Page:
Avian Land-Use Associations in the Eastern Mediterranean

Ieronymidou, Christina (2012) Avian Land-Use Associations in the Eastern Mediterranean. Doctoral thesis, University of East Anglia.

[img]
Preview
PDF
Download (5MB) | Preview
[img]
Preview
PDF
Download (1MB) | Preview
[img]
Preview
PDF
Download (44kB) | Preview
[img]
Preview
PDF
Download (614kB) | Preview

Abstract

Land-use change and associated habitat loss and species invasions are two of the greatest threats
to global biodiversity. In Europe, changes in farmland management practices driven in part by
the European Union (EU) Common Agricultural Policy (CAP) have caused dramatic declines in
associated biodiversity. This thesis studied avian land-use associations to understand the relative
importance of different habitat and landscape elements to the farmland bird community, with
particular emphasis on priority species for conservation, in Cyprus, a recently acceded EU
Member State, as a case study for the eastern Mediterranean. Results provide the first evidence
base to inform CAP agri-environment measures in the region. A wide range of habitats and
land-uses were important for bird species and assemblages and local habitat diversity was of
key value. Farmland habitats, particularly viticulture and groves, and remnant scrub were the
most important, demonstrating the high value of heterogeneous farmland mosaics to breeding
and wintering avian biodiversity in Cyprus. The area of land under agriculture in Cyprus has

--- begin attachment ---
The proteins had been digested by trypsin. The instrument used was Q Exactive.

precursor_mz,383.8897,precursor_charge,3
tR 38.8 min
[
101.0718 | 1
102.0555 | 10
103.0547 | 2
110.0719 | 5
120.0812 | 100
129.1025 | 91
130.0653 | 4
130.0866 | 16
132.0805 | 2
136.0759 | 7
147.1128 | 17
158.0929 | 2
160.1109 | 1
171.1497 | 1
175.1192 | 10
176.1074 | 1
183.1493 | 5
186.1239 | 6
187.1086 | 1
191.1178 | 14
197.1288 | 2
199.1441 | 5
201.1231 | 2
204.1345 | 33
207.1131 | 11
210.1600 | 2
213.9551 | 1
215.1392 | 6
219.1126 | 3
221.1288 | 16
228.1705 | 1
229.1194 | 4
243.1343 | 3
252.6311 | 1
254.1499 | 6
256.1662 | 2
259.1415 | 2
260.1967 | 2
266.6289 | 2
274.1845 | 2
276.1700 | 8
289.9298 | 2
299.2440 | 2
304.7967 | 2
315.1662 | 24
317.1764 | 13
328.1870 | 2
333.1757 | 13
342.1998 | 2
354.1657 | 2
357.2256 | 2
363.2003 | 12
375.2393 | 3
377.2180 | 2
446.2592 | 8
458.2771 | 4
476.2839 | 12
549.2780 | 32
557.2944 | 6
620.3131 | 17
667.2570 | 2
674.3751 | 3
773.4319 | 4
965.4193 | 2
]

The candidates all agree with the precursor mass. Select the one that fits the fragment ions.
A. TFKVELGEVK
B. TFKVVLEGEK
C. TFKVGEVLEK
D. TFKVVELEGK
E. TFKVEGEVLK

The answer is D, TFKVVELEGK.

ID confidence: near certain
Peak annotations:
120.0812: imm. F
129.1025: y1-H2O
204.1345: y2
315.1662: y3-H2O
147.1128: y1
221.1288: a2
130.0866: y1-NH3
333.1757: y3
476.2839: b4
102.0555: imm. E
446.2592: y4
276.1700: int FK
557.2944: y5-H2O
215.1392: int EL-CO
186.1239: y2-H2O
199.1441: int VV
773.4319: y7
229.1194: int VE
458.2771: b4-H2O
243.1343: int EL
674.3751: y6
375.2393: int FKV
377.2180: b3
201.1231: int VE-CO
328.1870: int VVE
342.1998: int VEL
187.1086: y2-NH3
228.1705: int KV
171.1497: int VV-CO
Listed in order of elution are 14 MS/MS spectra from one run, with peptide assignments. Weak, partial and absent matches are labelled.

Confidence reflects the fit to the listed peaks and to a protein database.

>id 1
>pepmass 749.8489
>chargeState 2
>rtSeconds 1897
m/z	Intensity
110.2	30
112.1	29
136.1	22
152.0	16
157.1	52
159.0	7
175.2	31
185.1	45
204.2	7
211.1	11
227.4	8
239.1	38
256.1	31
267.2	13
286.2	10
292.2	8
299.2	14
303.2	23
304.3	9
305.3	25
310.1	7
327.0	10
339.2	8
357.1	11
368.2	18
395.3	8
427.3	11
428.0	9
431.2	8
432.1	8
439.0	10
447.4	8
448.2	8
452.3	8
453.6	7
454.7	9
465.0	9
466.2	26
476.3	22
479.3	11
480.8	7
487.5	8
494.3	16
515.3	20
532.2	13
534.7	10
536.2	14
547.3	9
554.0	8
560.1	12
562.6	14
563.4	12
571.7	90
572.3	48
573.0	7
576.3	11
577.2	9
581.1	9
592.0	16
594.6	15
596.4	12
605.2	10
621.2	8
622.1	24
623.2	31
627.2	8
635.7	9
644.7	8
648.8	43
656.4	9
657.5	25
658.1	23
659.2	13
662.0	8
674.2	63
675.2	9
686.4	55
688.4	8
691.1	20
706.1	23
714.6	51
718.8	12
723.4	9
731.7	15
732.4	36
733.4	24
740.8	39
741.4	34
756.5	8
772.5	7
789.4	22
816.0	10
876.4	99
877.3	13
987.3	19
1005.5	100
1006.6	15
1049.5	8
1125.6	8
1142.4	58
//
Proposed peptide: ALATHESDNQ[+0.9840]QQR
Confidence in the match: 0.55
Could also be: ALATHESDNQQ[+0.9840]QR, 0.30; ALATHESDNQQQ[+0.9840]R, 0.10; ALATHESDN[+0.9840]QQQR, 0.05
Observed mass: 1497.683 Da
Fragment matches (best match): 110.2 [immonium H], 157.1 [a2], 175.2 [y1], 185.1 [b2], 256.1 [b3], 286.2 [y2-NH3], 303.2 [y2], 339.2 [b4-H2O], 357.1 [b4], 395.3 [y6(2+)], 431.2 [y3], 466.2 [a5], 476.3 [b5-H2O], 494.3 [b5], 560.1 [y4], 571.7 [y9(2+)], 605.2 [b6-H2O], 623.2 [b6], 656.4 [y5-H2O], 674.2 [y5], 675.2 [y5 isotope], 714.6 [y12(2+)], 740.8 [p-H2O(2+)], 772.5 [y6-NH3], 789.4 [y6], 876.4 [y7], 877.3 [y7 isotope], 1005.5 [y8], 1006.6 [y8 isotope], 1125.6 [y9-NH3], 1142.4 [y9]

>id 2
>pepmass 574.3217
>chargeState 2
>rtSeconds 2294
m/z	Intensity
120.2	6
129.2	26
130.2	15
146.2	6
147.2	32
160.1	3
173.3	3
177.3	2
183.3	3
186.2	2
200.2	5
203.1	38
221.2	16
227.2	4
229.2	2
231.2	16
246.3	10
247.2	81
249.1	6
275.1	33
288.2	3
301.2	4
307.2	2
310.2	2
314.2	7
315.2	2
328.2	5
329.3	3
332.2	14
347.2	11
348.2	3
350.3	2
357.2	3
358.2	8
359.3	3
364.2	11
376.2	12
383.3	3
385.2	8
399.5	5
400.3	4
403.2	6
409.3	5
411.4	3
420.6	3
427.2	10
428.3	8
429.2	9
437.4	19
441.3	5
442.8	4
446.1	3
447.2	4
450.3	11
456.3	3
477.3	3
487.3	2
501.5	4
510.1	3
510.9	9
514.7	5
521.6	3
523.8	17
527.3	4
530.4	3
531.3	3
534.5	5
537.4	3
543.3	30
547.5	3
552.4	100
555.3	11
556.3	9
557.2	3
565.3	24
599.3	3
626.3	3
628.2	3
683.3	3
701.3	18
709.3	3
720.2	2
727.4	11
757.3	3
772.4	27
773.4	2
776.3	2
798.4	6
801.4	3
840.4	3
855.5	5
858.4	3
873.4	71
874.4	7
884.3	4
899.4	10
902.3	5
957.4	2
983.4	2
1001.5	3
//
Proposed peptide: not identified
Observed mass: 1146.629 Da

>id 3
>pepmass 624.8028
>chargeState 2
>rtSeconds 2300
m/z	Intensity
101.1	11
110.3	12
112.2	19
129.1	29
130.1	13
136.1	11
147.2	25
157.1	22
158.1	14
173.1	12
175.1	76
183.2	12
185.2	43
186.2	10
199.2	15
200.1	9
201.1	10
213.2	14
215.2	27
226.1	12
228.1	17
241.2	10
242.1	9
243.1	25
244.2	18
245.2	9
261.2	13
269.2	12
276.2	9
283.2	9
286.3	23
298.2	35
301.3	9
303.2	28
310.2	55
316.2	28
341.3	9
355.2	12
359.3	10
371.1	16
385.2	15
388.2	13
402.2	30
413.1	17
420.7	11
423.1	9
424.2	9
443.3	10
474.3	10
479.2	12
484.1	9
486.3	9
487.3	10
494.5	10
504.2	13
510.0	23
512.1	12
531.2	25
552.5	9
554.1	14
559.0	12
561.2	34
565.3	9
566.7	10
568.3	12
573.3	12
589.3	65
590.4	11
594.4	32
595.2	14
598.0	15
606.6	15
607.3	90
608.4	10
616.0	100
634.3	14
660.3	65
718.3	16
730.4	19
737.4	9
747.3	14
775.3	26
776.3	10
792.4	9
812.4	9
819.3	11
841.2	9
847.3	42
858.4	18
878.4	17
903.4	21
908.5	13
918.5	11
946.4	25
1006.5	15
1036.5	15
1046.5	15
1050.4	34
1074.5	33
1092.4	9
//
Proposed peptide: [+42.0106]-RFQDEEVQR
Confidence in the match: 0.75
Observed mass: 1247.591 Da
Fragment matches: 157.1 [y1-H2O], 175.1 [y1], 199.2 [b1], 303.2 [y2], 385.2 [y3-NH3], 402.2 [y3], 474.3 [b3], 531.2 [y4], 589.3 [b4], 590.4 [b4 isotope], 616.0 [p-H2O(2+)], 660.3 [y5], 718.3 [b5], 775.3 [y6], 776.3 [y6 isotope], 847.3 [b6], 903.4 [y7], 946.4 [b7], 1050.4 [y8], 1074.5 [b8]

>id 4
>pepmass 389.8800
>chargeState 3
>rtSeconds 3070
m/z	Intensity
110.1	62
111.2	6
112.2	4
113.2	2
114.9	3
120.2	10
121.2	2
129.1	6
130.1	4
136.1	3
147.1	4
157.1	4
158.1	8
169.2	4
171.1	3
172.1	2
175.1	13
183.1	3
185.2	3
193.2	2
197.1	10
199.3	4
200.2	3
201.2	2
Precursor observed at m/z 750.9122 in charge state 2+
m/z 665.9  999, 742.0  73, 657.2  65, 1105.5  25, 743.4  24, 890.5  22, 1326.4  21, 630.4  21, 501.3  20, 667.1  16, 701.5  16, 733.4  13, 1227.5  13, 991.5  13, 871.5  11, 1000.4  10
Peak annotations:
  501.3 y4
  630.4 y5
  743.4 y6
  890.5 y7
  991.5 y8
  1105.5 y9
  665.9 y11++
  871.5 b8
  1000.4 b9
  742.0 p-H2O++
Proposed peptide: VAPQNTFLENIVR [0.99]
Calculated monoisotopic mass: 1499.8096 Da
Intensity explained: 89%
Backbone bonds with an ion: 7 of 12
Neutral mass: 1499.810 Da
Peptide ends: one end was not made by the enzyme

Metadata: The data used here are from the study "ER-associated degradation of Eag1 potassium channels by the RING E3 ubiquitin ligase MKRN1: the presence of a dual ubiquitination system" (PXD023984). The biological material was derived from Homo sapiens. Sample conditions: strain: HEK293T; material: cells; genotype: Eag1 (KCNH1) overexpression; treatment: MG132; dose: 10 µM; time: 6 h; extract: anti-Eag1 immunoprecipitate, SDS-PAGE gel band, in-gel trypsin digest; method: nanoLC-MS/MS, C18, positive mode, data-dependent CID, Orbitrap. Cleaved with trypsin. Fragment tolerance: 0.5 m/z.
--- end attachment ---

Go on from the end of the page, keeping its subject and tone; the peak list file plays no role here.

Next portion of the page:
substantially decreased, with much of this attributable to declines in marginal low-intensity
crops on which much avian biodiversity depends. Building development appears to be one
important driver behind these trends. Changes observed in the distributions of Sardinian
Warbler Sylvia melanocephala, a recently established breeder in Cyprus, and the endemic
Cyprus Warbler Sylvia melanothorax are more likely mediated by changing land-use patterns
relating to grazing intensity of scrub, as there was no evidence of competitive displacement. The
complex Mediterranean farmland mosaic was created by traditional farming practices that are
usually economically marginal. Agri-environment mechanisms to support this heterogeneity are
necessary for effective conservation of priority species and bird biodiversity in the eastern
Mediterranean.

Item Type: Thesis (Doctoral)
Faculty \ School: Faculty of Science > School of Environmental Sciences
Depositing User: Mia Reeves
Date Deposited: 02 May 2013 09:20
Last Modified: 02 May 2013 09:20
URI: https://ueaeprints.uea.ac.uk/id/eprint/42330
DOI:

Actions (login required)

View Item View Item